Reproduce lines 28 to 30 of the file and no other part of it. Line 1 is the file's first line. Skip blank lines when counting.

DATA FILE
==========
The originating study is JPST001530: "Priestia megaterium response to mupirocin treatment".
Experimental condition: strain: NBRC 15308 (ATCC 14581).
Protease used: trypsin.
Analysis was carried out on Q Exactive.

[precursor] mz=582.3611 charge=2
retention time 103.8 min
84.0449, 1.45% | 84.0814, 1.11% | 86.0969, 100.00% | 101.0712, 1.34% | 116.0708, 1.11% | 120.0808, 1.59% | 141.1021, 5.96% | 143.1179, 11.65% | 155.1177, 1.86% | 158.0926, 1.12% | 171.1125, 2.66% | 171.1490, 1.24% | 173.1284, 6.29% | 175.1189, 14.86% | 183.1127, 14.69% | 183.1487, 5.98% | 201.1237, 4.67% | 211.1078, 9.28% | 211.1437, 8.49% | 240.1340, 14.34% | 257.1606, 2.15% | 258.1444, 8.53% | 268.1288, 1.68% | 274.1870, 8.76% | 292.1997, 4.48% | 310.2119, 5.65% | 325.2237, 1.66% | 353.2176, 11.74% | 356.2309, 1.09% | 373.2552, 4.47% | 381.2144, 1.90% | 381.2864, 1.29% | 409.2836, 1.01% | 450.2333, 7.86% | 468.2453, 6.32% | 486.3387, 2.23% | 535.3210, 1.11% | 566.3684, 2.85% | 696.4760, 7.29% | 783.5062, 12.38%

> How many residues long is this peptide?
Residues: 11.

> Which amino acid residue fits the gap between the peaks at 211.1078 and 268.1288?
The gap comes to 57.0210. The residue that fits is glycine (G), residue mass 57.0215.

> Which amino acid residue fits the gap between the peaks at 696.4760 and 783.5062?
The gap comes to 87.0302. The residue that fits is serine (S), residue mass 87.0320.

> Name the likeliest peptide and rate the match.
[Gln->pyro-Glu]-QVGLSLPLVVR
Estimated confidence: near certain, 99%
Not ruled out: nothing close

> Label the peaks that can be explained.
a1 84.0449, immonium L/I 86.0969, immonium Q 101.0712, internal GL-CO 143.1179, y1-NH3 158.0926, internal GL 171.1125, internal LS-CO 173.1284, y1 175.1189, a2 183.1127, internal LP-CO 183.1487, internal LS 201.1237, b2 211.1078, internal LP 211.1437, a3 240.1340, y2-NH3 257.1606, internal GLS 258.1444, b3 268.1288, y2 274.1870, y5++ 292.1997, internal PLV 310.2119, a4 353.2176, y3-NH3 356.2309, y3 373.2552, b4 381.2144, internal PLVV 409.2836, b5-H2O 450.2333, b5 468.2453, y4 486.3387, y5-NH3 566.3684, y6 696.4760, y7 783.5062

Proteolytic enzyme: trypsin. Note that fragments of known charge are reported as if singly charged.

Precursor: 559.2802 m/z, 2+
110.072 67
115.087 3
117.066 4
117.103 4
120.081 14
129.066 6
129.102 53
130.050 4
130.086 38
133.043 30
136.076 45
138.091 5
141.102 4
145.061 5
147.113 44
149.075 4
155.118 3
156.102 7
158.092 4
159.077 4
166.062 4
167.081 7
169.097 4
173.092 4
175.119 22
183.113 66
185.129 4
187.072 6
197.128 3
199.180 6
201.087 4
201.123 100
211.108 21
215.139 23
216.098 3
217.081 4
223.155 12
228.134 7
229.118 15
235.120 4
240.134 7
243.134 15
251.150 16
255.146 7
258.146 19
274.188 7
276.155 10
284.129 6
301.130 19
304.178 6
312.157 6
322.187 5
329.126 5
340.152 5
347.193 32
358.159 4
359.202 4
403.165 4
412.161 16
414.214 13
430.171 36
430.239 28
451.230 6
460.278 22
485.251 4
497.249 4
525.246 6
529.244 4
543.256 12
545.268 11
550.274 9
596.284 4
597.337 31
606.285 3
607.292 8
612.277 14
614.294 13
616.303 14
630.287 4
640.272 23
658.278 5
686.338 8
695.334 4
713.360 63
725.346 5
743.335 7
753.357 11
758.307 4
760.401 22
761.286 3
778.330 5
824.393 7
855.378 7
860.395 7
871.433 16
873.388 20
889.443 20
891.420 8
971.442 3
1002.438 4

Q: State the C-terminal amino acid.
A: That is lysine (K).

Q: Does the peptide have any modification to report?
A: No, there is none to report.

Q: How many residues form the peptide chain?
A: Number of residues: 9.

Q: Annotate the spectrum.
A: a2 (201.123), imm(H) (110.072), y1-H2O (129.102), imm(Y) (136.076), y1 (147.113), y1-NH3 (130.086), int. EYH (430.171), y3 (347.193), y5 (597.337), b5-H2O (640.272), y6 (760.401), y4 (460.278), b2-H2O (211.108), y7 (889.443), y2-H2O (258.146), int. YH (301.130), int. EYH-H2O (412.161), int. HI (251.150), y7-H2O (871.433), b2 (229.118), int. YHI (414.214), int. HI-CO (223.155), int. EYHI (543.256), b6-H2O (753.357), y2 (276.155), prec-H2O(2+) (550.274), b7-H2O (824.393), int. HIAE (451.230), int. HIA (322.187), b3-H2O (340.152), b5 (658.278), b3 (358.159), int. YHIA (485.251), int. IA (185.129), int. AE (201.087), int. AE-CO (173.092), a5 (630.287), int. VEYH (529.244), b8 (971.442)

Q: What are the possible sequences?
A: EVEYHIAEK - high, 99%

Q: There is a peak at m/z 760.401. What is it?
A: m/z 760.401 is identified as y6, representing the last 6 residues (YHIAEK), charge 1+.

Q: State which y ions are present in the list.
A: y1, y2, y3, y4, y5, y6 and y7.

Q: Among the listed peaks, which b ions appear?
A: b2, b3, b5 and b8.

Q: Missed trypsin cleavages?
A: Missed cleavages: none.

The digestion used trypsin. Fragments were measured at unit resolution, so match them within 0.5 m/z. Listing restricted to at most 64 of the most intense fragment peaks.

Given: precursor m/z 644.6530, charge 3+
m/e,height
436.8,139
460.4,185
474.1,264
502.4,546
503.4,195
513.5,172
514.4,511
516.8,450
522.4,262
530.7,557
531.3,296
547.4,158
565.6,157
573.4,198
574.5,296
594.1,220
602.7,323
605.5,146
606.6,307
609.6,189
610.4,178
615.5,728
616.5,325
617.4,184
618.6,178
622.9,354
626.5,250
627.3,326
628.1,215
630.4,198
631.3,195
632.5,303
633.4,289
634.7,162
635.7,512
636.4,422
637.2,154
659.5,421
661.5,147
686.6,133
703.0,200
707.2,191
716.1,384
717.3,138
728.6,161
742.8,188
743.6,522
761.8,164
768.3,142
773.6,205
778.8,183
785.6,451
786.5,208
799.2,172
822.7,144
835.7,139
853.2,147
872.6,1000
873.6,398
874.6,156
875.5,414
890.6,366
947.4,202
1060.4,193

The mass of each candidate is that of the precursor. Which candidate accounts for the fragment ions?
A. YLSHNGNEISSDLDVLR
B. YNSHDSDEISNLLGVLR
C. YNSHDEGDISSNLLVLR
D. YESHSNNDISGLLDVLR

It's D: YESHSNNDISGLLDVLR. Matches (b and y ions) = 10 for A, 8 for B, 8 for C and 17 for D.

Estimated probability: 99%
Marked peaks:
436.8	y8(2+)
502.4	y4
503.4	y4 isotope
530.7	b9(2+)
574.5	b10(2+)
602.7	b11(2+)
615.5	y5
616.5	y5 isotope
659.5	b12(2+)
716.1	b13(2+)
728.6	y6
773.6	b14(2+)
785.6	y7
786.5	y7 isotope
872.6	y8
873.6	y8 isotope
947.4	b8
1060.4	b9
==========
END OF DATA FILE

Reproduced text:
129.102 53
130.050 4
130.086 38